DCU researchers find new methods to tackle subtle cyberbullying

A new system in blocking subtle, offensive language used in cyberbullying is being developed by researchers working with DCU’s Anti-Bullying Centre.

The project has been dubbed Uonevu after the Swahili word for bullying. It is designed to detect metaphorical use of language, often including negative stereotypes, which is much harder to detect than explicit derogatory language and offensive words.

Information collected by researchers will be used to build an anti-cyberbullying system capable of automatically recognising subtle, non-explicit forms of bullying language that is widespread online but which is typically difficult to identify.

Launched by the Center for Global Intelligent Content, the Uonevu platform uses crowd sourcing to build up a database of offensive stereotypes through a website. The data is then used to detect non-literal forms of online bullying through multiple languages and social media channels.

Dr. Johannes Leveling, project head at DCU, said that the project was “aiming to detect these more subtle instances of cyberbullying.”

“For example, a Facebook post that asks, ‘are you wearing your blouse today?’ does not contain anything that would traditionally be tagged as offensive. However, to a 15-year-old boy receiving the message, this post could imply that he is effeminate or gay. It is this subtle form of bullying that Centre for Global Intelligent Content researchers are aiming to detect,” he explained.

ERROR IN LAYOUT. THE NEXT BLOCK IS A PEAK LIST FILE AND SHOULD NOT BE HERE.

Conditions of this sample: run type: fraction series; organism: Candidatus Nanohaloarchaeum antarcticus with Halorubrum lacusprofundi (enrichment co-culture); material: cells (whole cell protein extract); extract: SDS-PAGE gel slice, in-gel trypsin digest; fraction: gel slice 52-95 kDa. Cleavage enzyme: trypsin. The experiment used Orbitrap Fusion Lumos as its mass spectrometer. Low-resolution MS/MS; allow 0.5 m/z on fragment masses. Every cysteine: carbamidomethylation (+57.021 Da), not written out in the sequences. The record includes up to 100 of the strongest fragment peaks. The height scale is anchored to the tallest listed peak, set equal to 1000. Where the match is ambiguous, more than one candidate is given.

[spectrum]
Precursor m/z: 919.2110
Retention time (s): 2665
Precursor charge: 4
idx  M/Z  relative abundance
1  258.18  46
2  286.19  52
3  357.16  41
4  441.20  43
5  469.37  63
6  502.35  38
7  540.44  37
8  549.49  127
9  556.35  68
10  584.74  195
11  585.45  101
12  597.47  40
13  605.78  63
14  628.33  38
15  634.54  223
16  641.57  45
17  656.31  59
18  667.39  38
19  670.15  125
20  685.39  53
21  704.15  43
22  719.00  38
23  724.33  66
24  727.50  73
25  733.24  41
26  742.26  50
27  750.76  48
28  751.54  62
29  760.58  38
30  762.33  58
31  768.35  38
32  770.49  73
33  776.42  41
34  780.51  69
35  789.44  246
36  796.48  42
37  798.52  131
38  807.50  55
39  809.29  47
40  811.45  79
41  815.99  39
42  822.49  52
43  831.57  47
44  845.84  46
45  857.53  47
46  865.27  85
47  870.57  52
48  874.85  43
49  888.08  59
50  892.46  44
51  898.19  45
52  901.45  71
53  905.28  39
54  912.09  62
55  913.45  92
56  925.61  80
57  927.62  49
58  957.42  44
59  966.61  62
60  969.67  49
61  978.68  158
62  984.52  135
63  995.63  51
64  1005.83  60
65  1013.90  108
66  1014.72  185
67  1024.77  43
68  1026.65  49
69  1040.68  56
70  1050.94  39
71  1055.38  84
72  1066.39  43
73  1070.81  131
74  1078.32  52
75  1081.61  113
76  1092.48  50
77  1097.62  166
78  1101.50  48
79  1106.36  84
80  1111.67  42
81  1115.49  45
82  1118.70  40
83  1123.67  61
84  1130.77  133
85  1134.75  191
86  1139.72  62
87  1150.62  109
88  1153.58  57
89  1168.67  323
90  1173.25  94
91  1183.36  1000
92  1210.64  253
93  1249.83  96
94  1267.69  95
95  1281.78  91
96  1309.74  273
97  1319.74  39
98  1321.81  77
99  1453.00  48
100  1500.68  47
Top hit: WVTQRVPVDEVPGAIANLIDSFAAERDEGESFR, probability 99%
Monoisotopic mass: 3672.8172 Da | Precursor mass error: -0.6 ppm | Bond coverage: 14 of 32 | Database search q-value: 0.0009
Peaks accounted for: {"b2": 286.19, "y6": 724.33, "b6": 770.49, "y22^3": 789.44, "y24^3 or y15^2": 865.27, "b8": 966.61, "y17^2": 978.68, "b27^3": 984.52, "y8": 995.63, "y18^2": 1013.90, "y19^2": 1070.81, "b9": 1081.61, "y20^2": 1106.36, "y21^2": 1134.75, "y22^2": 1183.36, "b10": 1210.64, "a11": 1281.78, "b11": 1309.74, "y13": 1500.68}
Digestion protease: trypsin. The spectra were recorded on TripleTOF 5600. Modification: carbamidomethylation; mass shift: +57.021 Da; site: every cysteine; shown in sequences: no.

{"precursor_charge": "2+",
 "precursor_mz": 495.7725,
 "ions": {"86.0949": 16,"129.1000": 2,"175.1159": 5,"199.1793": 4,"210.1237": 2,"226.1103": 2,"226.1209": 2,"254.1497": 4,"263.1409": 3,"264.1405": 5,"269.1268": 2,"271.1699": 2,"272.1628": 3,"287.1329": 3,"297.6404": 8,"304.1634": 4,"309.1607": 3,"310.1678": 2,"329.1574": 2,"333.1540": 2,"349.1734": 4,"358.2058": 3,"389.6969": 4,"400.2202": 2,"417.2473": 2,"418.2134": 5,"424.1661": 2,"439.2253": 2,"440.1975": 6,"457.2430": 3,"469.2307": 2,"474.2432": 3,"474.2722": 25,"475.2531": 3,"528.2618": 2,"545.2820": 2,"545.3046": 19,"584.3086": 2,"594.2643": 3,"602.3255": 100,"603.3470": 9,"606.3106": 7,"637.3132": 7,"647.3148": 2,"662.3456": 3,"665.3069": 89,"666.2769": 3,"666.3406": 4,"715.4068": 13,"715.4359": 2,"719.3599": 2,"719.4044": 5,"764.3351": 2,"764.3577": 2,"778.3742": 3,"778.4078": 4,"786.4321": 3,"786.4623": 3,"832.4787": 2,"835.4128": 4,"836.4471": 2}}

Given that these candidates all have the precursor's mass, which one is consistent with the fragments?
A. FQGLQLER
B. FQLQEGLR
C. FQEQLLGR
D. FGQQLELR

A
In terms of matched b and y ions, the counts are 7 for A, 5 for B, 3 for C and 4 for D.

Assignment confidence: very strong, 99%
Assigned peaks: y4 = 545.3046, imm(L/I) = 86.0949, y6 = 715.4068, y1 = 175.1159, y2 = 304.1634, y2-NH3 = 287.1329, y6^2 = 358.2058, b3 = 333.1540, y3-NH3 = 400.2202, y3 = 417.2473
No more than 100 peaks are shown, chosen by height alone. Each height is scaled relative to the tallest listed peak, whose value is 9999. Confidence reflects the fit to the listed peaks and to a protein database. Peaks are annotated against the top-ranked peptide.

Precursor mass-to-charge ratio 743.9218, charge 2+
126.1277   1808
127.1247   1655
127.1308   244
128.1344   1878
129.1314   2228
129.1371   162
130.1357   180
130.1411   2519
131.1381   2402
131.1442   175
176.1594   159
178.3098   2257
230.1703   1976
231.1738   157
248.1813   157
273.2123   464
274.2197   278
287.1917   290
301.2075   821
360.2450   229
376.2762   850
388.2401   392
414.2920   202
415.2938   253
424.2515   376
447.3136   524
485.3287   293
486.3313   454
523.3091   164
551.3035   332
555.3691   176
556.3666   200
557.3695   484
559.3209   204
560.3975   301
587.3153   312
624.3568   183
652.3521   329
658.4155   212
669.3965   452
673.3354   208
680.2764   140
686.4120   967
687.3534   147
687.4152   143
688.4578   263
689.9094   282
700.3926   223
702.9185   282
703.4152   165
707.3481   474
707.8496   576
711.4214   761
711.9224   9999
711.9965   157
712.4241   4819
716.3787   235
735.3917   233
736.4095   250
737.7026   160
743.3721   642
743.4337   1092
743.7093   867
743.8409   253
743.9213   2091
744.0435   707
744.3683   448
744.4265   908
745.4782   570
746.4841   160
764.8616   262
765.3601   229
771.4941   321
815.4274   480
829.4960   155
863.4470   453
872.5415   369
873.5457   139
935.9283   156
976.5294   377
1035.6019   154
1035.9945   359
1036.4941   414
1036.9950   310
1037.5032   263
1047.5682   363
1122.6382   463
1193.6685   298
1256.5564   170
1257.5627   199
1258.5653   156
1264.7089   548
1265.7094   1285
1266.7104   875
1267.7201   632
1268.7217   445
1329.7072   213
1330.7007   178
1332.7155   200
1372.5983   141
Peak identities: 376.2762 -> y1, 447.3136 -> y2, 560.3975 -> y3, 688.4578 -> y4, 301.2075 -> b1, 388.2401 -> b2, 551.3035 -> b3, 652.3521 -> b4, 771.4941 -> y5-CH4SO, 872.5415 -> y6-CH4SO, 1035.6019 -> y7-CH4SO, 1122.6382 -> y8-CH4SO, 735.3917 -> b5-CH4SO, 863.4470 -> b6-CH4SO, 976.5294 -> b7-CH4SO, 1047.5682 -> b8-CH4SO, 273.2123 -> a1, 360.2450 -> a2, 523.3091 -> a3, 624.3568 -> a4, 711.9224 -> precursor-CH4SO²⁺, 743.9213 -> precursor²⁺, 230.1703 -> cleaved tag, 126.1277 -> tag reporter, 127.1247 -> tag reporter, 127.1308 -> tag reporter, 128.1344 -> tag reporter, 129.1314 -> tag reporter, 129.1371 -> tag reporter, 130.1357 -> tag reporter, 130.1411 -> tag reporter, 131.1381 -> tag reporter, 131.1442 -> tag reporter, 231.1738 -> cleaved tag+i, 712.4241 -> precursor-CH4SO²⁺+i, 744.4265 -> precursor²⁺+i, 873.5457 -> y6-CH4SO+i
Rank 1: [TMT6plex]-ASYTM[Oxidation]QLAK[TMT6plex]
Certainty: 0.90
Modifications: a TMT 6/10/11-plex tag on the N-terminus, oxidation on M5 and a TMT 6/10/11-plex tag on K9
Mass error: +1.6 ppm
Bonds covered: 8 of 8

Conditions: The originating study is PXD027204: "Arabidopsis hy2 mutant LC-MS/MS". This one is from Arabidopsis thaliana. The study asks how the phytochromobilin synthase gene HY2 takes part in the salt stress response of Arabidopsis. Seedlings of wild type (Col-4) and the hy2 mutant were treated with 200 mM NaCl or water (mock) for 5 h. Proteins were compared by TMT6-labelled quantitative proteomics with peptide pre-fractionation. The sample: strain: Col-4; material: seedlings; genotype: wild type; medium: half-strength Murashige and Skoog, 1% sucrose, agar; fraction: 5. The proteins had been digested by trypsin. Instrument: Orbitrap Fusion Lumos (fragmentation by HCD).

Traditionally, anti-cyberbullying measures use a ‘blacklist’ to filter and block offensive words or phrases. Often, subtler forms of harassment and use of metaphorical language are much harder to detect.

The idea for the project had emerged from the experiences of Dr Leveling’s nephew with cyberbullying. The pitch for a system detecting subtle linguistics dovetailed with his own work for CNGL.

“We are trying to account for different cultural contexts,” Eduardo Shanahan, a senior engineer for CNGL, said also. “Something that is said in Spanish isn’t the same when translated to English.”

The Uonevu system was demoed at Ireland’s first national cyberbullying conference held by DCU’s Anti-Bullying Centre and Bully4U at Dublin Castle. Dr. Leveling hope to have it rolling out to schools soon.

A recent survey conducted by the Anti-Bullying Center showed 53% of those surveyed were made upset by cyberbullying. The study was carried out on a group of 2,700 students aged between 12 and 16 late last year.

Leandro Pondoc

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